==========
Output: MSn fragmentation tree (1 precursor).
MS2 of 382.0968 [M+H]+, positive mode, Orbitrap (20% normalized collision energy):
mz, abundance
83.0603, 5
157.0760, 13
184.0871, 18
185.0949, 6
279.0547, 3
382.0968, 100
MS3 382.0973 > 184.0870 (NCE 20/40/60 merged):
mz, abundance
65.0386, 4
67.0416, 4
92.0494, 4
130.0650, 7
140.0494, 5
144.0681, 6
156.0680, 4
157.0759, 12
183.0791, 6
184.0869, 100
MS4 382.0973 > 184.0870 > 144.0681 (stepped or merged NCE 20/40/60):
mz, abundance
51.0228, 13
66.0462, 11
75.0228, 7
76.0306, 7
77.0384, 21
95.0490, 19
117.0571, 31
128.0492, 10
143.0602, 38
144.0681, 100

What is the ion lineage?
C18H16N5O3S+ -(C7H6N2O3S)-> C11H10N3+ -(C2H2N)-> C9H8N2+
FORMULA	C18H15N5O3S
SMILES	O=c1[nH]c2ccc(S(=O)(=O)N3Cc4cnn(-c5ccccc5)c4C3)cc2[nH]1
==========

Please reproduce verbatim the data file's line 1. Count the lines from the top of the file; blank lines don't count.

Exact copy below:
Output: MSn fragmentation tree (1 precursor).